Behavior and environment

Click to access the 2015 AAHA Behavior Management Guidelines for Dogs and Cats. 

An outline of behavior and environmental items for discussion at each life stage is presented in Table 1. The following discussion elaborates on those items, where applicable. For detailed recommendations about normal cat behavior and management refer to the 2004 AAFP Feline Behavior Guidelines.10

Environmental needs change with life stage

All ages

  • Provide plentiful resources – hiding spots, elevated resting spots, food, water, scratching posts and litter boxes – throughout the home, particularly for cats kept indoors and in multi-cat households (Fig. 3).
  • Controversy exists over whether cats should be kept indoors-only or in an indoor/outdoor environment (see box on page 82). These debates reflect geographical and cultural differences, as well as individual owner preferences. 30,37–41 They underline the importance of providing an appropriate and stimulating environment for the cat.35

Kitten

  • Play: Kittens have a high play drive; inter-cat social play peaks at about 12 weeks of age,45 then object play becomes prevalent. Toys offer an outlet for normal predatory sequences as part of play, and help prevent play biting.
  • Litter boxes: Litter box set-up and cleaning is critical for box usage. Although individual preferences can vary, most cats prefer clumping litter46 and a clean box in an accessible but not busy location. Initially, kittens can be simultaneously offered a variety of litter box options to permit them to express personal preference through usage. Some cats may find scented litters aversive.47
  • Socialization/handling: Kittens should be gradually and positively acclimated as early as possible to any stimuli or handling techniques that owners plan them to encounter during their lifetime (eg, children, dogs, nail trims, tooth and coat brushing, car transport). This can be accomplished with food or other appropriate rewards, avoiding interactive punishment as it may elicit defensive aggression.

Junior

  • Inter-cat relations: The reduction in social play combined with the dispersal effect (when free-living offspring leave the family unit at about 1–2 years of age) means that inter-cat aggression may develop at this stage of life.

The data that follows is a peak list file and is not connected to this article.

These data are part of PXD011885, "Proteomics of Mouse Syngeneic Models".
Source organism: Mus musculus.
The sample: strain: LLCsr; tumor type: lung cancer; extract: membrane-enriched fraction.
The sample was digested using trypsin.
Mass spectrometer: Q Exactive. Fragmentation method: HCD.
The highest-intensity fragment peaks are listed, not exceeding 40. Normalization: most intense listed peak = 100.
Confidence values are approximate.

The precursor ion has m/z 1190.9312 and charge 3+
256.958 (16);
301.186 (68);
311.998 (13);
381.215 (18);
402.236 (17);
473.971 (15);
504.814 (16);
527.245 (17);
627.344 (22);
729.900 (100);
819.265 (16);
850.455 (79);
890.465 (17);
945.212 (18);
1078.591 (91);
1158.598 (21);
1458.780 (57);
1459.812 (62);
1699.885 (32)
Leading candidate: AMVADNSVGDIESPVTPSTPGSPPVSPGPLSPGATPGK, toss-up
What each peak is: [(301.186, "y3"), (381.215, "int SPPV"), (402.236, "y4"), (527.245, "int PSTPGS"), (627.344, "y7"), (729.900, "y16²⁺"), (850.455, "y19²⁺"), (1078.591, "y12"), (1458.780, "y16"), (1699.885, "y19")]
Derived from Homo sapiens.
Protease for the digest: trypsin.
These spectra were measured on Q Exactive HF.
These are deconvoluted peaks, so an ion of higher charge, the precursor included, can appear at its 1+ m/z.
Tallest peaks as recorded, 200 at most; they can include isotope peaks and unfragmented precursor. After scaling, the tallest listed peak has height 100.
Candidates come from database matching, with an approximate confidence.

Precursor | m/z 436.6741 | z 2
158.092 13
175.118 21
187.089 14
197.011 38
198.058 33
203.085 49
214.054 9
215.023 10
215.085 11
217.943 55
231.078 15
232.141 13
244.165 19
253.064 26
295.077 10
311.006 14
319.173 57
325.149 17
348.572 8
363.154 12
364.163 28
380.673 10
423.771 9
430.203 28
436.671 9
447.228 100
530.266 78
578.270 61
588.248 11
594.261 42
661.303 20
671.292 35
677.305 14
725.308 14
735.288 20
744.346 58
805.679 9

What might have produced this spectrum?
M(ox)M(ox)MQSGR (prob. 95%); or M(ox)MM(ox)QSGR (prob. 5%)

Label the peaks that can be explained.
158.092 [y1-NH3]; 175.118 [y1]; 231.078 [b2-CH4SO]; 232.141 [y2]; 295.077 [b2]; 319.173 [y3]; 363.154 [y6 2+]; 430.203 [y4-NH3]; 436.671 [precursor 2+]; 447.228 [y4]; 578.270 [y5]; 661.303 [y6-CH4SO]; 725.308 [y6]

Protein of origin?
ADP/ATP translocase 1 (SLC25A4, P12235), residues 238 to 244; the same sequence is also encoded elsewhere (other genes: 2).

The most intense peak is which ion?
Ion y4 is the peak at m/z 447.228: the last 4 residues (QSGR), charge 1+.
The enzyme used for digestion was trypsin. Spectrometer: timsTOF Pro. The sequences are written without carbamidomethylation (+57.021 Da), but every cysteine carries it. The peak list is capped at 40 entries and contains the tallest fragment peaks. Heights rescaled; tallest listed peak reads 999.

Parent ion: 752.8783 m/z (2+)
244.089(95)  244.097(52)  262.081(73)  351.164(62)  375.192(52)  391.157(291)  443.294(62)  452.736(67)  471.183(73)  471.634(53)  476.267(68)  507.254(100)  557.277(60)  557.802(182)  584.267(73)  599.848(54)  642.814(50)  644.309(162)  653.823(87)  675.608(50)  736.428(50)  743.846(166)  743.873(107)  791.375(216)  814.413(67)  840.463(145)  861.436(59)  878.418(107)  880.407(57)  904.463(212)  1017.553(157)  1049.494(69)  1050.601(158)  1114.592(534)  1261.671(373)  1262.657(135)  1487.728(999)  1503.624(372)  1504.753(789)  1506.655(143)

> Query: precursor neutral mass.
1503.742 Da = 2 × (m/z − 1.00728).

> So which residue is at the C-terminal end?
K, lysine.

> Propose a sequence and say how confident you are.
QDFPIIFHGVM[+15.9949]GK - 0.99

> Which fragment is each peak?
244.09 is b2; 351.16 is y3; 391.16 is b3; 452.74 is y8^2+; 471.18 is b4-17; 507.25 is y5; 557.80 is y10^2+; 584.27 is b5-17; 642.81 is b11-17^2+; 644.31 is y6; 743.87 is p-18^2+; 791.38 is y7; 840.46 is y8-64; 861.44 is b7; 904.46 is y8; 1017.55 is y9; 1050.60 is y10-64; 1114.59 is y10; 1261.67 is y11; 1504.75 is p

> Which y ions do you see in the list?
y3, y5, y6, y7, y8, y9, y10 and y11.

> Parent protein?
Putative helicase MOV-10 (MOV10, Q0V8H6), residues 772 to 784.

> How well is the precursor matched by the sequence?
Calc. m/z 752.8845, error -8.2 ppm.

• Litter boxes and elimination: Litter box rejection can stem from a variety of causes including litter type, box cleaning, box style, and box size. Cats have shown a tendency to prefer larger boxes.48,49
  • Urine marking: Most intact cats and about 10% of sterilized cats mark their territory with urine.50 The onset of this behavior can coincide with sexual maturity.
Lifestyle Choices
Photo courtesy of Deb Givin
Photo courtesy of Deb Givin.
  • Indoor-only: An indoor-only lifestyle may decrease the risks of trauma and certain infectious diseases and increase longevity, but may also increase the risks of compromised welfare and illness due to environmental limitations. Appropriate environmental enrichment is thus essential for maintaining the mental and physical well-being of cats.10,42–44
  • Indoor/outdoor: An indoor/outdoor lifestyle may provide a more natural and stimulating environment for cats, but may also increase the risks of infectious disease and trauma, and result in increased predation on wildlife. Supervised or controlled outdoor access, for example via leashed walks or cat-proof enclosures, may reduce some of the risks otherwise associated with access to the outdoors, and has been recommended by the AAFP and others.10,40,44

 

Adult and mature

  • Play: Declining play activity increases susceptibility to weight gain. In one study, three 10–15 min exercise sessions per day caused a loss of approximately 1% of body weight in 1 month with no food intake restrictions.51

Senior and geriatric

  • Senior and geriatric cats exhibiting behavioral changes (eg, vocalization, changes in litter box usage) should always be evaluated for an underlying medical problem.5